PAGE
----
Operation Deliberate Force Review: Defence Analysis Journal

OPERATION DELIBERATE FORCE, By Tim Ripley

Review published in Defence Analysis journal. Editor, Professor Martin Edmonds

Tim Ripley’s Operation Deliberate Force is more than an account of the culminating operation of Autumn 1995 which contributed to bringing the conflict in Bosnia-Herzegovina to a rapid conclusion. The author provides all the threads leading up to that result with exceptional clarity and detail. His access to information and to key individuals is what separates this book from a straightforward campaign history. He gets under the skin of the subject, patiently analysing and explaining the apparent muddle in which political, military and social issues co-existed.

The author is an experienced observer of the Former Republic of Yugoslavia scene. From 1992-1995 he covered events there for Jane’s Intelligence Review and Flight International. It is upon this platform that he builds the foundation for Operation Deliberate Force. What is most striking about this book is the transparency of overwhelming obsession, deceit and ignorance among the principal political players. To understand Kosovo, which was an extension of that process, Operation Deliberate Force is required reading.

Ripley explains in fine detail the tension that existed between the Euro-centric UNPROFOR peacekeepers, attempting to provide protection with an inadequate mandate, and the State Department, straining at the leash to ‘lift and strike’ against the Bosnian Serbs. Carl Bildt famously summed up the situation with: ‘There will be no peace in Washington until there is war in Bosnia-Herzegovina’. What served as the trigger to initiate the NATO air strikes was a mortar attack on a Sarajevo market in much the same way that the murder of Kosovar Albanians at Racak became the trigger to launch NATO air strikes upon Serbia proper.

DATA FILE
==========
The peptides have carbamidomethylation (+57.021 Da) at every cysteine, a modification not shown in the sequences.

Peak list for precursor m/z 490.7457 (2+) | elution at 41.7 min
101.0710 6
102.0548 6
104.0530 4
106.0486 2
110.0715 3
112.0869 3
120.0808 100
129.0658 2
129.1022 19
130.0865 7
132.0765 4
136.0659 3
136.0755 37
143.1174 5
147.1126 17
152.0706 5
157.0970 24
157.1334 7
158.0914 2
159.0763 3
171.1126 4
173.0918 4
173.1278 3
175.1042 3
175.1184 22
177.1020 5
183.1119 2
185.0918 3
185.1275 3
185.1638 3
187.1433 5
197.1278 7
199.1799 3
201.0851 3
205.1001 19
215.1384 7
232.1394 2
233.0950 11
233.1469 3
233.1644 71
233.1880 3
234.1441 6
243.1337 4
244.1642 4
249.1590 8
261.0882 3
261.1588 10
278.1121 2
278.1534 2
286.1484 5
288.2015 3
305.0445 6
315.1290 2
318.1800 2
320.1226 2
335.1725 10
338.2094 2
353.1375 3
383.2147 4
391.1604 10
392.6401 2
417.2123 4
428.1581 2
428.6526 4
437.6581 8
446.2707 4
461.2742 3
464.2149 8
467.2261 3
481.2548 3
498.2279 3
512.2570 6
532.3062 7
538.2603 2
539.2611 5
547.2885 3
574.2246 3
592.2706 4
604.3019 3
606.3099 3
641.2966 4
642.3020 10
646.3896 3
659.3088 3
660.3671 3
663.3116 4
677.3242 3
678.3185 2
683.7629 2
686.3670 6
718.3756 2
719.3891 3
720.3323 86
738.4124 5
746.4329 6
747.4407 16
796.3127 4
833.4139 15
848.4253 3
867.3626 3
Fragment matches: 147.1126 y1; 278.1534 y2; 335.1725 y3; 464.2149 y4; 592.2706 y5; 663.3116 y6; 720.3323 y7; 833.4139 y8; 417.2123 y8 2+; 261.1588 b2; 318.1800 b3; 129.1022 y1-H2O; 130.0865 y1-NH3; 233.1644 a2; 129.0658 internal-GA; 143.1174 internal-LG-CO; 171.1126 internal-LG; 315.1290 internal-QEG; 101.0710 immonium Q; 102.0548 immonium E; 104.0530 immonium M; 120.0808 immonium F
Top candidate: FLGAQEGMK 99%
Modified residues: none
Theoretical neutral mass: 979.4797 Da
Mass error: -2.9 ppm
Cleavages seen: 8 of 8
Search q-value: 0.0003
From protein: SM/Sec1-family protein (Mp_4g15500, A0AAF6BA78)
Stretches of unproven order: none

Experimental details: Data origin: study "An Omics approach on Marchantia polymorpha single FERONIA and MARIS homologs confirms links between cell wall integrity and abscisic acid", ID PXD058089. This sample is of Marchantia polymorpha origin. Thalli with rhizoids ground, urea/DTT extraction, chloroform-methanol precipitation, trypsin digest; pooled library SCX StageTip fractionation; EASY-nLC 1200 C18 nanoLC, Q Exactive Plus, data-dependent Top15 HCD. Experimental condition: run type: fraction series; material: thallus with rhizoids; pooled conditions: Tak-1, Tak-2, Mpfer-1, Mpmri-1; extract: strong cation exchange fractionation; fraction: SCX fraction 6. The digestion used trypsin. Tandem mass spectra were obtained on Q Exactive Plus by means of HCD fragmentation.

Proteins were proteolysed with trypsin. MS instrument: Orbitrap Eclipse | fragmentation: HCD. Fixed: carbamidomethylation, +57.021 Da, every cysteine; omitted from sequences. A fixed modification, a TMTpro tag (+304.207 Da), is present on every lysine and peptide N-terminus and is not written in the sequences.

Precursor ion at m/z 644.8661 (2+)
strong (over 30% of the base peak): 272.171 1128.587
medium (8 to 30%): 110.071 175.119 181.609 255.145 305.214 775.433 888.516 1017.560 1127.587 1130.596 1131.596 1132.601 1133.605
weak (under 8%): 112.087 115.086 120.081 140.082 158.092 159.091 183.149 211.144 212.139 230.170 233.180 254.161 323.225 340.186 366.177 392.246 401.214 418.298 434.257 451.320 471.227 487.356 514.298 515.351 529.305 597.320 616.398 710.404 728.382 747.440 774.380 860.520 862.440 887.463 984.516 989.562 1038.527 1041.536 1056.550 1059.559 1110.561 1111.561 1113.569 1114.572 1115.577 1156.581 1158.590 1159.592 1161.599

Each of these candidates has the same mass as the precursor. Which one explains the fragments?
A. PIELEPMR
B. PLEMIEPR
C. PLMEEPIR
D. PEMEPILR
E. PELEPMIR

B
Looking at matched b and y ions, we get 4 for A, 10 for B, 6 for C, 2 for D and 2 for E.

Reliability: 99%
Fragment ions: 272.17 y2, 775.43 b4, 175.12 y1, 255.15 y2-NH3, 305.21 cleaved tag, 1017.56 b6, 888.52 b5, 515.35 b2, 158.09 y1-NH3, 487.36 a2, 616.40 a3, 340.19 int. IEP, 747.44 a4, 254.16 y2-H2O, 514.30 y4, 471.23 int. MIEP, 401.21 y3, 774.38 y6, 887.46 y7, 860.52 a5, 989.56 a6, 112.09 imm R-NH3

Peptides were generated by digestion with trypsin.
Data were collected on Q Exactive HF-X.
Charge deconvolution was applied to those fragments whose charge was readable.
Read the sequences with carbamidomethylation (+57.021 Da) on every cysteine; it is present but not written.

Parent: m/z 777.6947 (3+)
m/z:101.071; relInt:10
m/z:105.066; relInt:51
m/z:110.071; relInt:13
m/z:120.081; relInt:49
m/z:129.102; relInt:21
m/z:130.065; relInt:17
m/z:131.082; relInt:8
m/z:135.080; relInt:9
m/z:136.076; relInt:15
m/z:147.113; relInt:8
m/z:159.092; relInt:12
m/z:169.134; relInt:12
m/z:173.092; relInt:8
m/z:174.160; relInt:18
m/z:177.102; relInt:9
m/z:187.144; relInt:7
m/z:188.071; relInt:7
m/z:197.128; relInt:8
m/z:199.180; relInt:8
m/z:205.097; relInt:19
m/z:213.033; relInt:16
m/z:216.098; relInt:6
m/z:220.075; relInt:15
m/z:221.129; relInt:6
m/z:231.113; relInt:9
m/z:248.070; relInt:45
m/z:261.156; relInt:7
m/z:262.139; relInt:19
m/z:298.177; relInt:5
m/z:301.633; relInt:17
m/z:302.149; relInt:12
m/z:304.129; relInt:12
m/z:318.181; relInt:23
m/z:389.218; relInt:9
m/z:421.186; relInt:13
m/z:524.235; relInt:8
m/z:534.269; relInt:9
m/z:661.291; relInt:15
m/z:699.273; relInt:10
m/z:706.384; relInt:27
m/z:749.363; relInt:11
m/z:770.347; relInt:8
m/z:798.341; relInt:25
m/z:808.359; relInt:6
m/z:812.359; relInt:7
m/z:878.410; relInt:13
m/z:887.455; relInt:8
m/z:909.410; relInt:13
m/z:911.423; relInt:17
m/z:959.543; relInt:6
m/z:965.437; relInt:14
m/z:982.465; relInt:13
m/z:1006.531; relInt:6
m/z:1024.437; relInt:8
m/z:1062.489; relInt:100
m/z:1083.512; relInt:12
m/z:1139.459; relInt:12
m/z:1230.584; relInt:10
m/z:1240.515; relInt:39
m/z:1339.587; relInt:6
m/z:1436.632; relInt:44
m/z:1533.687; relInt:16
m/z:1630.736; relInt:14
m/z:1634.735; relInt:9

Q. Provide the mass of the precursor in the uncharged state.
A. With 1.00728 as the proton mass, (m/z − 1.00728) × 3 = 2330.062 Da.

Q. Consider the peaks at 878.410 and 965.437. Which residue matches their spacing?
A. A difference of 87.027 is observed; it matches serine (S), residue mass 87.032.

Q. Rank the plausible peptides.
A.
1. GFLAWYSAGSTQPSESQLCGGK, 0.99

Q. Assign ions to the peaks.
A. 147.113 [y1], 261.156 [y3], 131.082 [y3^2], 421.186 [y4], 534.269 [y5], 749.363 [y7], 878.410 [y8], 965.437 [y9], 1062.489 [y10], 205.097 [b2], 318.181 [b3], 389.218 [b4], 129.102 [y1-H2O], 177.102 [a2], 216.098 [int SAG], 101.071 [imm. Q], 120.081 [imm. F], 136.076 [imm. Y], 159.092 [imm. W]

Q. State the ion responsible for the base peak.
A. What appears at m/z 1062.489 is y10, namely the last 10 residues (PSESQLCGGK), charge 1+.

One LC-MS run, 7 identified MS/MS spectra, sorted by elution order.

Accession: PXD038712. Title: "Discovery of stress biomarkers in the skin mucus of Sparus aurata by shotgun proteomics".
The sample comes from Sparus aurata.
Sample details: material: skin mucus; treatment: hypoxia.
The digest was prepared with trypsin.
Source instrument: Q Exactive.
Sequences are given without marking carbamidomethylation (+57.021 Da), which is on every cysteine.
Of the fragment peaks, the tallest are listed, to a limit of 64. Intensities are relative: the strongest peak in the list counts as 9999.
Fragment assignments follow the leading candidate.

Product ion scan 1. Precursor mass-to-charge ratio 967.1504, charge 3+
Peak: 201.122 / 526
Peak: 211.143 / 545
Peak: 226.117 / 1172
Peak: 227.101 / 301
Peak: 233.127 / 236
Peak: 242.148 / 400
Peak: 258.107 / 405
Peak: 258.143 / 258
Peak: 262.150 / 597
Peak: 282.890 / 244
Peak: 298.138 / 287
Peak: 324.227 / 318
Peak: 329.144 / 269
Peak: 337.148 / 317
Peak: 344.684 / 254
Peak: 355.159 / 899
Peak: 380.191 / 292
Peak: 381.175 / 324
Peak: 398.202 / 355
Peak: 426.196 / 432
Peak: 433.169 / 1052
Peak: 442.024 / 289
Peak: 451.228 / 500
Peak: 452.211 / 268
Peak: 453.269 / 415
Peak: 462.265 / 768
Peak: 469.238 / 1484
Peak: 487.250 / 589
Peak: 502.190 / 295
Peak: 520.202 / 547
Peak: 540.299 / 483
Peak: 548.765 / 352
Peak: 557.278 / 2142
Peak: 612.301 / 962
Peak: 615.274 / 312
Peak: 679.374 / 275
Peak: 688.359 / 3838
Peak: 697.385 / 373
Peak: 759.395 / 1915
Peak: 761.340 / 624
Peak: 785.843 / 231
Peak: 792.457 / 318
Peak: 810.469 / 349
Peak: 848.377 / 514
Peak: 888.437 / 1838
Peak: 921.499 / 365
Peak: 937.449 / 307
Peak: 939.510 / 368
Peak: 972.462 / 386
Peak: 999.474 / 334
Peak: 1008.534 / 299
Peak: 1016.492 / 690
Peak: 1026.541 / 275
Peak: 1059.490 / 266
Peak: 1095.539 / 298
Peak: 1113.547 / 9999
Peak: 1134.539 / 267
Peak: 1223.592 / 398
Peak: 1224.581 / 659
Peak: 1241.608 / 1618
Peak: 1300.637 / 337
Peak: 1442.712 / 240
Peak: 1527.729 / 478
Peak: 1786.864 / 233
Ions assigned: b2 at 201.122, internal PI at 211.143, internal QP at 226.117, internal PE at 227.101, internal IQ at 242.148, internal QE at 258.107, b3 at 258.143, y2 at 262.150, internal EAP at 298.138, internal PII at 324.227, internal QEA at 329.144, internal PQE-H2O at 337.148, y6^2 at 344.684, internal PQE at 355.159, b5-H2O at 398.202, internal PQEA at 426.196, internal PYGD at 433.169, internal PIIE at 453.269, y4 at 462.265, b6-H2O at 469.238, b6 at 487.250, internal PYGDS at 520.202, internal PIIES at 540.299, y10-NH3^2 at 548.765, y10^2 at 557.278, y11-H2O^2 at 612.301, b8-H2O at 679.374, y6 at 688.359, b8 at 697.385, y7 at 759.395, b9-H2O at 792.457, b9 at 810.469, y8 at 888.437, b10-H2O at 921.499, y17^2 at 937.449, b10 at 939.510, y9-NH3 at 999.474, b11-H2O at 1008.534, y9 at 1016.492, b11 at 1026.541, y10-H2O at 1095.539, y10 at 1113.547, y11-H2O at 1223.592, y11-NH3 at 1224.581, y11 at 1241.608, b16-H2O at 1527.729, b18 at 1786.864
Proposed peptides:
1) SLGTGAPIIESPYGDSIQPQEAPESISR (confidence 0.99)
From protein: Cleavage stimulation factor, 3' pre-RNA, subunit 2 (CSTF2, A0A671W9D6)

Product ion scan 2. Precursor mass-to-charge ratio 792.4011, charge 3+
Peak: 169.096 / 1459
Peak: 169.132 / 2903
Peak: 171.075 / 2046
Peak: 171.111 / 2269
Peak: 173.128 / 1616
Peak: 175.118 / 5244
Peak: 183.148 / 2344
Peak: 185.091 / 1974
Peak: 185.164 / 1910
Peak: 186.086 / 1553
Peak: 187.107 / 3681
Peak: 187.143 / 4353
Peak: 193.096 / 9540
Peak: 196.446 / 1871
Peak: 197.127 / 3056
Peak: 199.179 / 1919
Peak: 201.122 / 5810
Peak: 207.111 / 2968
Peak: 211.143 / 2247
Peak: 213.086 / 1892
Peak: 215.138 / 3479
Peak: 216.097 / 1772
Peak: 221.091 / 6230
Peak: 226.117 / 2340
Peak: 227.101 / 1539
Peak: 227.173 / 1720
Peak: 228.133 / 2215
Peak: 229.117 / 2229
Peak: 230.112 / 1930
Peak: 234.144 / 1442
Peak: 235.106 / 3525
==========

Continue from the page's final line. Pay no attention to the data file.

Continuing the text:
The author’s Intelligence background helps to provide interesting insights into the covert rearming of Bosnia and Croatia and how the Croatian offensives against the Bosnian Serbs particularly at Krajina, Operation Storm, were guided by State Department-sponsored mercenaries. Also of interest is the account of Operation Mistral 2, the co-ordinated Croat and Bosnian Muslim offensives against the Serbs.

If there was ever one least good idea identifiable over the four years of armed conflict in Bosnia-Herzegovina, then the prize must surely be awarded for the creation of ‘safe areas’. The author provides us with two detailed examples how the representatives from different armies dealt with their impossible situations: the Dutch in Srebrenica and the British in Gorazde. It is to be hoped that the lesson has been learned and that as the situation evolves in Kosovo, there will be no revisitation of the idea of ‘safe areas’.

Operation Deliberate Force is not a book for bedtime. But, if the reader wants a detailed, analytical account of a ground-breaking armed conflict fought out amidst often inept and depressing diplomacy and confused military strategy, this book is both commended and strongly recommended. It makes ground-breaking additions to our experience and for anyone trying to comprehend the nuances of modern armed conflict, this book is essential reading.

This Review posted on web site February 11th, 2000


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